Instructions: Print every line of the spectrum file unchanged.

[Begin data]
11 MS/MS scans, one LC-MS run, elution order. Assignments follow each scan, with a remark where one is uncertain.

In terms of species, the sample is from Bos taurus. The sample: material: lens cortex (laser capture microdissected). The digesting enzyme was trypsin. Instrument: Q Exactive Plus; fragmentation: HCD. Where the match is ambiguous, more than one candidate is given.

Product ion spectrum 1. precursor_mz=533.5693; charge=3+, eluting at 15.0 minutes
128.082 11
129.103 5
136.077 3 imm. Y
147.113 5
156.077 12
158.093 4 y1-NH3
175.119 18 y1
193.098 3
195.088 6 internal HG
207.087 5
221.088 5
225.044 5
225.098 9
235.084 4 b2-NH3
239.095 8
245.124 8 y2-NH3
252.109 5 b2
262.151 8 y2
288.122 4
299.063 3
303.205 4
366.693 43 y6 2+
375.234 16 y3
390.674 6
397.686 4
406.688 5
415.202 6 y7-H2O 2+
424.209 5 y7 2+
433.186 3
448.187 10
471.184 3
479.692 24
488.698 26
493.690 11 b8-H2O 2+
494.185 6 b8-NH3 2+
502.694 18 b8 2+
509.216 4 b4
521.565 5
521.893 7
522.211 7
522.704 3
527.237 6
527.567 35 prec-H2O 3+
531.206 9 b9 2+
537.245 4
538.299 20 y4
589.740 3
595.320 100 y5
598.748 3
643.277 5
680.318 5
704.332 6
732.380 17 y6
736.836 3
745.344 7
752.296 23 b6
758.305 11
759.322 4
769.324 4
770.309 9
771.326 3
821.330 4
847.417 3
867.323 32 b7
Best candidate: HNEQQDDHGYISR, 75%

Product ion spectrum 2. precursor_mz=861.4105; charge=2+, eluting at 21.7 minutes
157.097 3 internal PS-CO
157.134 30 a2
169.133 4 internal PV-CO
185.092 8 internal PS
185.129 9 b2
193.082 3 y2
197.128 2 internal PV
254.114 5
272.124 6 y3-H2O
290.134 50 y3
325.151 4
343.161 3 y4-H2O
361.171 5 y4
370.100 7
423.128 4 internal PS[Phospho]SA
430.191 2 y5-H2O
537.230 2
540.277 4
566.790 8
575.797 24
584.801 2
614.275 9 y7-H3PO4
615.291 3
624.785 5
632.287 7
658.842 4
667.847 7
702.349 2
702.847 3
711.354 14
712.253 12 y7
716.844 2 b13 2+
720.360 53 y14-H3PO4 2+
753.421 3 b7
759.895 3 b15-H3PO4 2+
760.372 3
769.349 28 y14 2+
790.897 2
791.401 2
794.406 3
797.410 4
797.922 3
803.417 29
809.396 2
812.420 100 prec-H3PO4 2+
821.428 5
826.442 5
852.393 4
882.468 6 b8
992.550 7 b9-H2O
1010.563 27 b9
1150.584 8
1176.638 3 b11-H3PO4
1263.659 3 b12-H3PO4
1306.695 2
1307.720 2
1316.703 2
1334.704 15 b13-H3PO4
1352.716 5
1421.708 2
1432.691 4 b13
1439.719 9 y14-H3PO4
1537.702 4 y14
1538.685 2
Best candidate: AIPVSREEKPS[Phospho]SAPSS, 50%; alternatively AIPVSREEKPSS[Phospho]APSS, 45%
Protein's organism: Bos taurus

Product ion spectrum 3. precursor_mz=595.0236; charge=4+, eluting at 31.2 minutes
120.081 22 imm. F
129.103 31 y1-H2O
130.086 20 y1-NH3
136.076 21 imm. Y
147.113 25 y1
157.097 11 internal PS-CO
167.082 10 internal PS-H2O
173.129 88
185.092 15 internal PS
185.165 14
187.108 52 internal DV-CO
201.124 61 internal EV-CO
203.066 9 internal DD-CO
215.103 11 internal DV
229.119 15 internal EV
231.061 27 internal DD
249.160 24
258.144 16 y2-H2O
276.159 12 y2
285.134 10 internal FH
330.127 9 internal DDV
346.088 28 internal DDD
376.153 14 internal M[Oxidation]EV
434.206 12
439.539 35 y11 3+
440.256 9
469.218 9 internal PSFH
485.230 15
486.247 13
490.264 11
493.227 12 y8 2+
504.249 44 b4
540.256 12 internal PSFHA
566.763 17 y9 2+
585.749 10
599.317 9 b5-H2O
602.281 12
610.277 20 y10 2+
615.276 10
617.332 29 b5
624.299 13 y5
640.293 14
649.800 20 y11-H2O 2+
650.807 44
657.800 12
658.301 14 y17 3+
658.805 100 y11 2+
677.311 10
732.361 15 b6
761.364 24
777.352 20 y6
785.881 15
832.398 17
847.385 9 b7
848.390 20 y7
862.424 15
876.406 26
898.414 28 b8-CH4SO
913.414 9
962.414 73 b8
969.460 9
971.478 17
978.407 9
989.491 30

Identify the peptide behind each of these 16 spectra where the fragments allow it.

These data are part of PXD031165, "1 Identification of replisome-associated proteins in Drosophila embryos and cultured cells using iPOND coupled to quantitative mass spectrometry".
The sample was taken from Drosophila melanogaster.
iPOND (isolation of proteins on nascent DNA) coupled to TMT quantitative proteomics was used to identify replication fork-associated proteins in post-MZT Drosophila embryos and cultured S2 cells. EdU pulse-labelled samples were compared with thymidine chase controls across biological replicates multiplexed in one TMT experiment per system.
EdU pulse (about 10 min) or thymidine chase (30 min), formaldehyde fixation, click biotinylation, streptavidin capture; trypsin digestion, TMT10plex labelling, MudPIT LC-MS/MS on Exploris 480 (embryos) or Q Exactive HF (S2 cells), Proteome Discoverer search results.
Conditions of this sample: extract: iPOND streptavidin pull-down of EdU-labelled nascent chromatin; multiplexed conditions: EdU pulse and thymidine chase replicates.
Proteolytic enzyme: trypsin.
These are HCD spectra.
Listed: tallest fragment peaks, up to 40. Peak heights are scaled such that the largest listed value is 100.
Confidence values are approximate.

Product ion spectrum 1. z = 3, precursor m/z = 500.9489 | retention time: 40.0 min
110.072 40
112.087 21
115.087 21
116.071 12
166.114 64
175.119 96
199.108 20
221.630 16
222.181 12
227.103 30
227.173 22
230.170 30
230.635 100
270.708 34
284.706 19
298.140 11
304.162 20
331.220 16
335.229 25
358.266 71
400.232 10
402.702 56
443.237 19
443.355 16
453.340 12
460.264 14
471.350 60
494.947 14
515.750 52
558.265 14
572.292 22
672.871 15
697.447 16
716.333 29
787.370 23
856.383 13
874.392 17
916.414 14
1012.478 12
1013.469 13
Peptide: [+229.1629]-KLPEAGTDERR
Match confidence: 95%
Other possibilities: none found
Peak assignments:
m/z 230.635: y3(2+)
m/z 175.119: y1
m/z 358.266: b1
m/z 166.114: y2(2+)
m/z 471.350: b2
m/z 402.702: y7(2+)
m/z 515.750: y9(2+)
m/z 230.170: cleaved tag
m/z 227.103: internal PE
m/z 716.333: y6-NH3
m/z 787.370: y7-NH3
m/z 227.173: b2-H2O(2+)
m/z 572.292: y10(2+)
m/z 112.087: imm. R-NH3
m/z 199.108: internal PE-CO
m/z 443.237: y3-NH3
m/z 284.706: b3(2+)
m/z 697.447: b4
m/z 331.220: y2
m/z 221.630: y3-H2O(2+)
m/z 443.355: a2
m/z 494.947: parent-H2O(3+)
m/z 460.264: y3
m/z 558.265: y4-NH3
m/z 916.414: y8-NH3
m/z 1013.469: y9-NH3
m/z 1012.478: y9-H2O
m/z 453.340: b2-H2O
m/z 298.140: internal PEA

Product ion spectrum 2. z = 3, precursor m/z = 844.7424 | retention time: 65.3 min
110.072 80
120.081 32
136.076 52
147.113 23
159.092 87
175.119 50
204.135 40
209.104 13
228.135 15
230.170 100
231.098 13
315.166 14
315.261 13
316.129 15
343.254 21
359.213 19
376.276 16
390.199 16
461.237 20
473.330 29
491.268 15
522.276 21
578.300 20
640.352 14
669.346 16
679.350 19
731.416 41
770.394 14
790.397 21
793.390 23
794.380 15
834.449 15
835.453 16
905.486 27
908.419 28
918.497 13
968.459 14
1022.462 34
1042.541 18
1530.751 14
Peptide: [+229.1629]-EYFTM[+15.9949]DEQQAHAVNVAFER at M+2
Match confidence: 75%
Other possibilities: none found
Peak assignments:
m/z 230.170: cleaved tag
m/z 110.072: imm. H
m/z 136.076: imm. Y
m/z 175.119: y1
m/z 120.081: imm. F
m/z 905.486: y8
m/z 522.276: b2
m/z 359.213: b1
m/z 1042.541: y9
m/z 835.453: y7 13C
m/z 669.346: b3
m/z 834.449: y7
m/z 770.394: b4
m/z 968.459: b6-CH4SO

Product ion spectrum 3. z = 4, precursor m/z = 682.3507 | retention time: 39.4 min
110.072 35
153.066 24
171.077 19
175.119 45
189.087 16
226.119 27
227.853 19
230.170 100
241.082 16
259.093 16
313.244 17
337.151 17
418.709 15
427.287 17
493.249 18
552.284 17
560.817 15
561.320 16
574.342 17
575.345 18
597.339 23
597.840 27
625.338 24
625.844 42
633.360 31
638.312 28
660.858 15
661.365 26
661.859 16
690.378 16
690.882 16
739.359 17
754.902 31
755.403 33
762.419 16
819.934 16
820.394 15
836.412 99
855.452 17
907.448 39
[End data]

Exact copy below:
11 MS/MS scans, one LC-MS run, elution order. Assignments follow each scan, with a remark where one is uncertain.

In terms of species, the sample is from Bos taurus. The sample: material: lens cortex (laser capture microdissected). The digesting enzyme was trypsin. Instrument: Q Exactive Plus; fragmentation: HCD. Where the match is ambiguous, more than one candidate is given.

Product ion spectrum 1. precursor_mz=533.5693; charge=3+, eluting at 15.0 minutes
128.082 11
129.103 5
136.077 3 imm. Y
147.113 5
156.077 12
158.093 4 y1-NH3
175.119 18 y1
193.098 3
195.088 6 internal HG
207.087 5
221.088 5
225.044 5
225.098 9
235.084 4 b2-NH3
239.095 8
245.124 8 y2-NH3
252.109 5 b2
262.151 8 y2
288.122 4
299.063 3
303.205 4
366.693 43 y6 2+
375.234 16 y3
390.674 6
397.686 4
406.688 5
415.202 6 y7-H2O 2+
424.209 5 y7 2+
433.186 3
448.187 10
471.184 3
479.692 24
488.698 26
493.690 11 b8-H2O 2+
494.185 6 b8-NH3 2+
502.694 18 b8 2+
509.216 4 b4
521.565 5
521.893 7
522.211 7
522.704 3
527.237 6
527.567 35 prec-H2O 3+
531.206 9 b9 2+
537.245 4
538.299 20 y4
589.740 3
595.320 100 y5
598.748 3
643.277 5
680.318 5
704.332 6
732.380 17 y6
736.836 3
745.344 7
752.296 23 b6
758.305 11
759.322 4
769.324 4
770.309 9
771.326 3
821.330 4
847.417 3
867.323 32 b7
Best candidate: HNEQQDDHGYISR, 75%

Product ion spectrum 2. precursor_mz=861.4105; charge=2+, eluting at 21.7 minutes
157.097 3 internal PS-CO
157.134 30 a2
169.133 4 internal PV-CO
185.092 8 internal PS
185.129 9 b2
193.082 3 y2
197.128 2 internal PV
254.114 5
272.124 6 y3-H2O
290.134 50 y3
325.151 4
343.161 3 y4-H2O
361.171 5 y4
370.100 7
423.128 4 internal PS[Phospho]SA
430.191 2 y5-H2O
537.230 2
540.277 4
566.790 8
575.797 24
584.801 2
614.275 9 y7-H3PO4
615.291 3
624.785 5
632.287 7
658.842 4
667.847 7
702.349 2
702.847 3
711.354 14
712.253 12 y7
716.844 2 b13 2+
720.360 53 y14-H3PO4 2+
753.421 3 b7
759.895 3 b15-H3PO4 2+
760.372 3
769.349 28 y14 2+
790.897 2
791.401 2
794.406 3
797.410 4
797.922 3
803.417 29
809.396 2
812.420 100 prec-H3PO4 2+
821.428 5
826.442 5
852.393 4
882.468 6 b8
992.550 7 b9-H2O
1010.563 27 b9
1150.584 8
1176.638 3 b11-H3PO4
1263.659 3 b12-H3PO4
1306.695 2
1307.720 2
1316.703 2
1334.704 15 b13-H3PO4
1352.716 5
1421.708 2
1432.691 4 b13
1439.719 9 y14-H3PO4
1537.702 4 y14
1538.685 2
Best candidate: AIPVSREEKPS[Phospho]SAPSS, 50%; alternatively AIPVSREEKPSS[Phospho]APSS, 45%
Protein's organism: Bos taurus

Product ion spectrum 3. precursor_mz=595.0236; charge=4+, eluting at 31.2 minutes
120.081 22 imm. F
129.103 31 y1-H2O
130.086 20 y1-NH3
136.076 21 imm. Y
147.113 25 y1
157.097 11 internal PS-CO
167.082 10 internal PS-H2O
173.129 88
185.092 15 internal PS
185.165 14
187.108 52 internal DV-CO
201.124 61 internal EV-CO
203.066 9 internal DD-CO
215.103 11 internal DV
229.119 15 internal EV
231.061 27 internal DD
249.160 24
258.144 16 y2-H2O
276.159 12 y2
285.134 10 internal FH
330.127 9 internal DDV
346.088 28 internal DDD
376.153 14 internal M[Oxidation]EV
434.206 12
439.539 35 y11 3+
440.256 9
469.218 9 internal PSFH
485.230 15
486.247 13
490.264 11
493.227 12 y8 2+
504.249 44 b4
540.256 12 internal PSFHA
566.763 17 y9 2+
585.749 10
599.317 9 b5-H2O
602.281 12
610.277 20 y10 2+
615.276 10
617.332 29 b5
624.299 13 y5
640.293 14
649.800 20 y11-H2O 2+
650.807 44
657.800 12
658.301 14 y17 3+
658.805 100 y11 2+
677.311 10
732.361 15 b6
761.364 24
777.352 20 y6
785.881 15
832.398 17
847.385 9 b7
848.390 20 y7
862.424 15
876.406 26
898.414 28 b8-CH4SO
913.414 9
962.414 73 b8
969.460 9
971.478 17
978.407 9
989.491 30

Identify the peptide behind each of these 16 spectra where the fragments allow it.

These data are part of PXD031165, "1 Identification of replisome-associated proteins in Drosophila embryos and cultured cells using iPOND coupled to quantitative mass spectrometry".
The sample was taken from Drosophila melanogaster.
iPOND (isolation of proteins on nascent DNA) coupled to TMT quantitative proteomics was used to identify replication fork-associated proteins in post-MZT Drosophila embryos and cultured S2 cells. EdU pulse-labelled samples were compared with thymidine chase controls across biological replicates multiplexed in one TMT experiment per system.
EdU pulse (about 10 min) or thymidine chase (30 min), formaldehyde fixation, click biotinylation, streptavidin capture; trypsin digestion, TMT10plex labelling, MudPIT LC-MS/MS on Exploris 480 (embryos) or Q Exactive HF (S2 cells), Proteome Discoverer search results.
Conditions of this sample: extract: iPOND streptavidin pull-down of EdU-labelled nascent chromatin; multiplexed conditions: EdU pulse and thymidine chase replicates.
Proteolytic enzyme: trypsin.
These are HCD spectra.
Listed: tallest fragment peaks, up to 40. Peak heights are scaled such that the largest listed value is 100.
Confidence values are approximate.

Product ion spectrum 1. z = 3, precursor m/z = 500.9489 | retention time: 40.0 min
110.072 40
112.087 21
115.087 21
116.071 12
166.114 64
175.119 96
199.108 20
221.630 16
222.181 12
227.103 30
227.173 22
230.170 30
230.635 100
270.708 34
284.706 19
298.140 11
304.162 20
331.220 16
335.229 25
358.266 71
400.232 10
402.702 56
443.237 19
443.355 16
453.340 12
460.264 14
471.350 60
494.947 14
515.750 52
558.265 14
572.292 22
672.871 15
697.447 16
716.333 29
787.370 23
856.383 13
874.392 17
916.414 14
1012.478 12
1013.469 13
Peptide: [+229.1629]-KLPEAGTDERR
Match confidence: 95%
Other possibilities: none found
Peak assignments:
m/z 230.635: y3(2+)
m/z 175.119: y1
m/z 358.266: b1
m/z 166.114: y2(2+)
m/z 471.350: b2
m/z 402.702: y7(2+)
m/z 515.750: y9(2+)
m/z 230.170: cleaved tag
m/z 227.103: internal PE
m/z 716.333: y6-NH3
m/z 787.370: y7-NH3
m/z 227.173: b2-H2O(2+)
m/z 572.292: y10(2+)
m/z 112.087: imm. R-NH3
m/z 199.108: internal PE-CO
m/z 443.237: y3-NH3
m/z 284.706: b3(2+)
m/z 697.447: b4
m/z 331.220: y2
m/z 221.630: y3-H2O(2+)
m/z 443.355: a2
m/z 494.947: parent-H2O(3+)
m/z 460.264: y3
m/z 558.265: y4-NH3
m/z 916.414: y8-NH3
m/z 1013.469: y9-NH3
m/z 1012.478: y9-H2O
m/z 453.340: b2-H2O
m/z 298.140: internal PEA

Product ion spectrum 2. z = 3, precursor m/z = 844.7424 | retention time: 65.3 min
110.072 80
120.081 32
136.076 52
147.113 23
159.092 87
175.119 50
204.135 40
209.104 13
228.135 15
230.170 100
231.098 13
315.166 14
315.261 13
316.129 15
343.254 21
359.213 19
376.276 16
390.199 16
461.237 20
473.330 29
491.268 15
522.276 21
578.300 20
640.352 14
669.346 16
679.350 19
731.416 41
770.394 14
790.397 21
793.390 23
794.380 15
834.449 15
835.453 16
905.486 27
908.419 28
918.497 13
968.459 14
1022.462 34
1042.541 18
1530.751 14
Peptide: [+229.1629]-EYFTM[+15.9949]DEQQAHAVNVAFER at M+2
Match confidence: 75%
Other possibilities: none found
Peak assignments:
m/z 230.170: cleaved tag
m/z 110.072: imm. H
m/z 136.076: imm. Y
m/z 175.119: y1
m/z 120.081: imm. F
m/z 905.486: y8
m/z 522.276: b2
m/z 359.213: b1
m/z 1042.541: y9
m/z 835.453: y7 13C
m/z 669.346: b3
m/z 834.449: y7
m/z 770.394: b4
m/z 968.459: b6-CH4SO

Product ion spectrum 3. z = 4, precursor m/z = 682.3507 | retention time: 39.4 min
110.072 35
153.066 24
171.077 19
175.119 45
189.087 16
226.119 27
227.853 19
230.170 100
241.082 16
259.093 16
313.244 17
337.151 17
418.709 15
427.287 17
493.249 18
552.284 17
560.817 15
561.320 16
574.342 17
575.345 18
597.339 23
597.840 27
625.338 24
625.844 42
633.360 31
638.312 28
660.858 15
661.365 26
661.859 16
690.378 16
690.882 16
739.359 17
754.902 31
755.403 33
762.419 16
819.934 16
820.394 15
836.412 99
855.452 17
907.448 39